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Leicester v Leinster, Heineken Cup Final, Murrayfield, May 23
O'Driscoll elated with long-awaited win
Scrum.com
May 23, 2009
Leinster's Brian O'Driscoll looks for a way past Dan Hipkiss, Leicester v Leinster, Heineken Cup final, Murrayfield, Edinburgh, May 23, 2009
Brian O'Driscoll was elated to finally win the Heineken Cup © Getty Images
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Players/Officials: Leo Cullen | Rocky Elsom | Brian O'Driscoll
Tournaments/Tours: Heineken Cup | Heineken Cup

Leinster centre Brian O'Driscoll praised his side's resilience after they ended a long wait by winning their first Heineken Cup at Murrayfield. O'Driscoll's men saw off Leicester 19-16 to banish memories of two semi-final defeats and join their fellow Irish provinces of Munster and Ulster as winners of European club rugby's top prize.

O'Driscoll capped a remarkable season by winning the Cup, having already led Ireland to a famous Grand Slam in this year's Six Nations. He was realistic about the side's limitations in attack at times but praised their spirit and commitment in defence.

"I just felt we had great resilience; we backed our defence all year," he told Sky Sports. "We've been poor in attack at times but got it together over the last couple of months. It feels great. I've played for this team for 10 years and loved every minute of playing for them and it was worth the wait. It was a goal at the start of my career and I couldn't have done it with a better bunch of guys."

O'Driscoll also gave British and Irish Lions coach Ian McGeechan a scare when he appeared to suffer a shoulder injury. "I've been struggling a little bit with a bit of nerve trouble on that side," said O'Driscoll, whose 2005 Lions tour was infamously ended when he was tackled onto the same shoulder by New Zealand skipper Tana Umaga. "It'll just take a little bit of mind endurance over the summer but hopefully it will be okay."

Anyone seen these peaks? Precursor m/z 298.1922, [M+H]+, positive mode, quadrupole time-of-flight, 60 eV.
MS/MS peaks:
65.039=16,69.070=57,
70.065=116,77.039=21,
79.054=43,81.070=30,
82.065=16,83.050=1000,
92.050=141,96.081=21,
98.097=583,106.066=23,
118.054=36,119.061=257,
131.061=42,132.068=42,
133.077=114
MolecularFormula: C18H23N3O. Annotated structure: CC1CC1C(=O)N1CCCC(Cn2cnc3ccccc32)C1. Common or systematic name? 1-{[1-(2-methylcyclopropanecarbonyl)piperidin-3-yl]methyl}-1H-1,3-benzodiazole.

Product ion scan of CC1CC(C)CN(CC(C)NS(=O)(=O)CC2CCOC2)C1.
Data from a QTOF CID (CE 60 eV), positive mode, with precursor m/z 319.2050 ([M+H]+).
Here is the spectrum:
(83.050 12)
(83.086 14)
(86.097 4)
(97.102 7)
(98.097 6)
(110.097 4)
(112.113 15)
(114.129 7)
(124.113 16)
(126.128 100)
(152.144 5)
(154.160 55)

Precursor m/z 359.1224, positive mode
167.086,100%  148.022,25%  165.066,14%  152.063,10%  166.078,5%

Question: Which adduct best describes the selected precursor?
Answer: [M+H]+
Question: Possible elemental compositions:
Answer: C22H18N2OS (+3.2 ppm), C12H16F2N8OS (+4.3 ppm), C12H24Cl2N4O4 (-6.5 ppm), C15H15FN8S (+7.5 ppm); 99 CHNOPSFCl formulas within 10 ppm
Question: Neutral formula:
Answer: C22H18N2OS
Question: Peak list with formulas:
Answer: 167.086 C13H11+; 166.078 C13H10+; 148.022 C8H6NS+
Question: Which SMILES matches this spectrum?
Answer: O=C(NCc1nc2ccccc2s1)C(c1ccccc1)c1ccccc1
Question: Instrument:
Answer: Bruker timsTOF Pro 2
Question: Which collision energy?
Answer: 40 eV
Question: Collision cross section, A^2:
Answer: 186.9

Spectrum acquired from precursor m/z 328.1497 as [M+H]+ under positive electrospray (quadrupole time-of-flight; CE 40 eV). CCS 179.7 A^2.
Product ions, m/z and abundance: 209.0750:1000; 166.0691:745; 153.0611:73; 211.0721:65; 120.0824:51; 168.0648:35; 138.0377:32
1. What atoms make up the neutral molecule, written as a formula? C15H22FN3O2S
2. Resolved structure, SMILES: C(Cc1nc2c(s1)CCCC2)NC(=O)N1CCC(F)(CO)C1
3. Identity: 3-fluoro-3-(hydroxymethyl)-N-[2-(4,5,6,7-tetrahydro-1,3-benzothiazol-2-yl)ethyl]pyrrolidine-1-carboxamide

The loss of star centre O'Driscoll would be a huge blow for the Lions for this summer's tour to South Africa. But his optimistic prognosis was backed up by Leinster head coach Michael Cheika, who said, "He knows how to manage himself well and he knew that he just needed a few minutes on the sideline there. There was no way he was coming off in that game, I can assure you of that. Even if I tried, I think I probably could have got the Ronaldo treatment if he came off!"

O'Driscoll, who has spent a decade trying to get his hands on the Heineken Cup was ecstatic at today's victory. "It's pretty special. We've waited a long time for it," said the 30-year-old, whose drop-goal opened the scoring today. "I think this is my 10th Heineken Cup and to finally win it, it feels pretty incredible. It's a culmination of years and years of work and disappointment along the way but it's all worthwhile now, having put in all that hard graft."

Despite being the better side, Leinster were forced to come from 16-9 down early in the second half. A try from Jamie Heaslip and a nerveless 40-metre penalty from Johnny Sexton completed the turnaround.